Hunt: I expect Brexit by Christmas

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Media captionThe BBC’s Andrew Neil interviews Boris Johnson and Jeremy Hunt

Tory leadership contender Jeremy Hunt has refused to guarantee that the UK will leave the EU before Christmas, but said he “expects” it to happen by then.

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He would not say when Brexit would take place if he became PM, telling the BBC: “I’m being honest with people”.

Rival Boris Johnson said the UK would leave by 31 October “come what may”.

He also defended his remarks on the UK ambassador in Washington, who quit this week over leaked criticisms of Donald Trump.

Mr Johnson added he did not accept that his failure to support Sir Kim Darroch during a debate on ITV earlier this week had prompted him to resign.

However, he said a “misrepresented” account of his remarks later relayed to Sir Kim had been “a factor” in his decision to step down.

He added: “I stood up completely for the principle that civil servants should be allowed to say what they want to their political masters.”

Up to 160,000 Conservative Party members are voting for their next party leader – and UK prime minister – to replace Theresa May.

The BBC’s Andrew Neil has interviewed both contenders for a programme broadcast on BBC One.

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Mr Johnson, a former foreign secretary and mayor of London, is seen as the frontrunner in the contest.

Mr Hunt warned party members not to “vote with their hearts instead of their heads”.

He added that the “quickest way” to leave the EU was “to send to Brussels a prime minister who can negotiate a deal that will get through Parliament – and I’m that person”.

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Media captionTory leadership: Jeremy Hunt on making Brexit promises

Foreign Secretary Mr Hunt, who set up his own business before entering politics, was challenged on whether he had the skills to negotiate effectively with the EU.

He replied that being an entrepreneur had given him the “basics”, adding: “In government those same skills I used to negotiate very complex things – like the licence fee deal with the BBC, the NHS pay awards, the protracted dispute to try and get a peace process going in Yemen – that business of negotiation is something I have been doing all my life.”

Mr Hunt said the main change he wanted to see to the UK’s current withdrawal deal was to the Irish border backstop plan – an insurance policy which aims to guarantee there will not be a hard border on the island of Ireland after Brexit.

He added that changes to this part of the Brexit withdrawal deal – which has been rejected three times by MPs – would “broadly” make it acceptable to the Commons.

When pushed on what else he would alter, Mr Hunt said that “there may be other elements”, but did not provide further details.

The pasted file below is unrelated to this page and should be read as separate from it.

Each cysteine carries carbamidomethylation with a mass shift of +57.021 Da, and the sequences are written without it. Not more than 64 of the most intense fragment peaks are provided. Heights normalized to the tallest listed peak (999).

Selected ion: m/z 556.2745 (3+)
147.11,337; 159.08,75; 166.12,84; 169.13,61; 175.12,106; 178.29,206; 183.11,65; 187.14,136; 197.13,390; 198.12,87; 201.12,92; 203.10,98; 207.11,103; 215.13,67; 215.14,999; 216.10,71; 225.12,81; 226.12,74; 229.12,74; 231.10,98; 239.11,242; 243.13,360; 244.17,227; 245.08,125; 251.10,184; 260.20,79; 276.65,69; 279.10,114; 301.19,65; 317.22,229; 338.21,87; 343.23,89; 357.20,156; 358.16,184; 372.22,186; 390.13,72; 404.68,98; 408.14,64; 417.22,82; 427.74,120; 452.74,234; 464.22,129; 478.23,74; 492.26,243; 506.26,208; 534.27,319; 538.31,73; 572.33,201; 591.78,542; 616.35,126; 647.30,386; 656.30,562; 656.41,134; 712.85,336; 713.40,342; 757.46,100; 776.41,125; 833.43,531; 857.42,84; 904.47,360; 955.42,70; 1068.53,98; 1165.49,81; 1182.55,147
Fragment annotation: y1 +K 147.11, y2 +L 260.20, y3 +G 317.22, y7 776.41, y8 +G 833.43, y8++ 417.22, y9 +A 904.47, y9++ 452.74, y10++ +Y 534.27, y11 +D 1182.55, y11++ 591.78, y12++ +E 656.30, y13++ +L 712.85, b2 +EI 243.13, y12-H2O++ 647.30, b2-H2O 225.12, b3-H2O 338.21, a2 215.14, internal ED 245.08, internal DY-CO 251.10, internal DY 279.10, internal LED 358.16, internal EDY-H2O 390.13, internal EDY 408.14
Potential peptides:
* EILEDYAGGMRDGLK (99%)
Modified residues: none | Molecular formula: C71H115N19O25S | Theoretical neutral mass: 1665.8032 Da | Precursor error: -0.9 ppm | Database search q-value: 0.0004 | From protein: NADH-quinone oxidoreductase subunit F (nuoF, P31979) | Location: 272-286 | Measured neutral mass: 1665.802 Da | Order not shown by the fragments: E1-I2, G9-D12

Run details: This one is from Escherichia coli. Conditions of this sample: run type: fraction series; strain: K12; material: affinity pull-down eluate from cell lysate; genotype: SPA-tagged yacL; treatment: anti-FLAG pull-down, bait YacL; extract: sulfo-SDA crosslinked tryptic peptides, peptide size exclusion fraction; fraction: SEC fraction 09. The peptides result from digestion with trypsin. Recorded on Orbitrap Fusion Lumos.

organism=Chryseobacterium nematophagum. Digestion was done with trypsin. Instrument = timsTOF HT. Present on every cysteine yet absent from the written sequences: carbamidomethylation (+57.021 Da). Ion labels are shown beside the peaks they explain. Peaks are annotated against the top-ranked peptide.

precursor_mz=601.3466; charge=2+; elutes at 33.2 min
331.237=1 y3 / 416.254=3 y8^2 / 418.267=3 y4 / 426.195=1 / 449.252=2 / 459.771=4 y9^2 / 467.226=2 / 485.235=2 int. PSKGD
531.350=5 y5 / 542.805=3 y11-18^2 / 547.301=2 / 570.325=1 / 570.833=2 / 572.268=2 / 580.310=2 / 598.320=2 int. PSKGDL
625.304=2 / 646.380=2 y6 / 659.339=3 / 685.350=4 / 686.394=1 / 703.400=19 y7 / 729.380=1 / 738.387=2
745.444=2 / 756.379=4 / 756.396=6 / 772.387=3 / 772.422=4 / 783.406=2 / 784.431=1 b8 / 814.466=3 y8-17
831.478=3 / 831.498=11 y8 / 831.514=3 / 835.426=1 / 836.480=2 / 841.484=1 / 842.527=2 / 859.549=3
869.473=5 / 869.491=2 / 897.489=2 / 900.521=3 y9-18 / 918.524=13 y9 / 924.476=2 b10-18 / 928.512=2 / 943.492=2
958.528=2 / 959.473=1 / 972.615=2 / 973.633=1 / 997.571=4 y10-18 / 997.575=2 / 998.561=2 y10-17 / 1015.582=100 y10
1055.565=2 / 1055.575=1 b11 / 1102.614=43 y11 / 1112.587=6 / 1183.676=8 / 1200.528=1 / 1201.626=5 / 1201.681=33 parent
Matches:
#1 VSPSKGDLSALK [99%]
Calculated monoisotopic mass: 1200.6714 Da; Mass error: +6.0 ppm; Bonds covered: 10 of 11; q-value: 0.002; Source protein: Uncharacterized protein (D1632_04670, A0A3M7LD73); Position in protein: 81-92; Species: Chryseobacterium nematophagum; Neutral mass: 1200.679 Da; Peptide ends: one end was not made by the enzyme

On Parliament’s attempts to block a no-deal Brexit, he warned that the UK needed to be “careful” about the 31 October deadline, and said: “I think I’m the best person to get a deal… but I can’t control what Parliament does.”

Asked whether Brexit would have happened by Christmas, Mr Hunt said: “I expect so.”

He was then challenged on whether the UK would still be a member of the EU going into 2020, replying: “I don’t believe so.”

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Media captionBoris Johnson on Sir Kim Darroch

In his interview with Andrew Neil, Mr Johnson said he believed the UK would leave the EU on 31 October, and that if this did not happen it would lead to “a huge erosion of trust in politics”.

“I think it is very odd that those who say they would delay even further can’t set another date – I mean, how much further are we going to wait?” he said.

“I think it’s very, very important that we get ready to leave on 31 October, come what may, and we will.”

Mr Johnson said he did not want to prorogue – suspend – Parliament to push a no-deal Brexit through, but he would not rule it out.

Ambassador row

The UK’s ambassador in Washington, Sir Kim Darroch, resigned on Wednesday after a row over leaked emails critical of President Donald Trump’s administration.

Mr Johnson was criticised in the aftermath for failing to fully support Sir Kim in the ITV leadership debate the evening before. This followed angry criticism of Sir Kim by Mr Trump.

Mr Johnson said he had spoken to Sir Kim on Thursday to express his sadness over his resignation and the ambassador told him he had not watched the TV debate.

But Mr Hunt said: “I think we have to back our diplomats all over the world.

“Sir Kim was doing his job. He was giving his own personal but totally honest view about the country he was serving in.”

Tax and spending pledges

On economic policy, Mr Hunt admitted that some of his spending pledges would take longer to deliver if the UK left the EU without a deal.

But he insisted that even in a no-deal scenario, he would push ahead with his plan to cut corporation tax – adding it would help firms cope with the resulting “shock” to the economy.

When asked whether he would continue with the current government’s self-imposed limits on borrowing, Mr Johnson pledged to “continue to bear down on our national debt”.